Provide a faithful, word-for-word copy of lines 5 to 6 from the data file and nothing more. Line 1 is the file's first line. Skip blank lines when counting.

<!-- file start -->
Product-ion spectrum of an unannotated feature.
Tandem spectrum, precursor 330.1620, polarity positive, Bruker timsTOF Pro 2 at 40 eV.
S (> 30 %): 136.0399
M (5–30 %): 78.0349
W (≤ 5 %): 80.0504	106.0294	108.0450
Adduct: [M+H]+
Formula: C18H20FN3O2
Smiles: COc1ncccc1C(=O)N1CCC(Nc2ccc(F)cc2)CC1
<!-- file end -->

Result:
W (≤ 5 %): 80.0504	106.0294	108.0450
Adduct: [M+H]+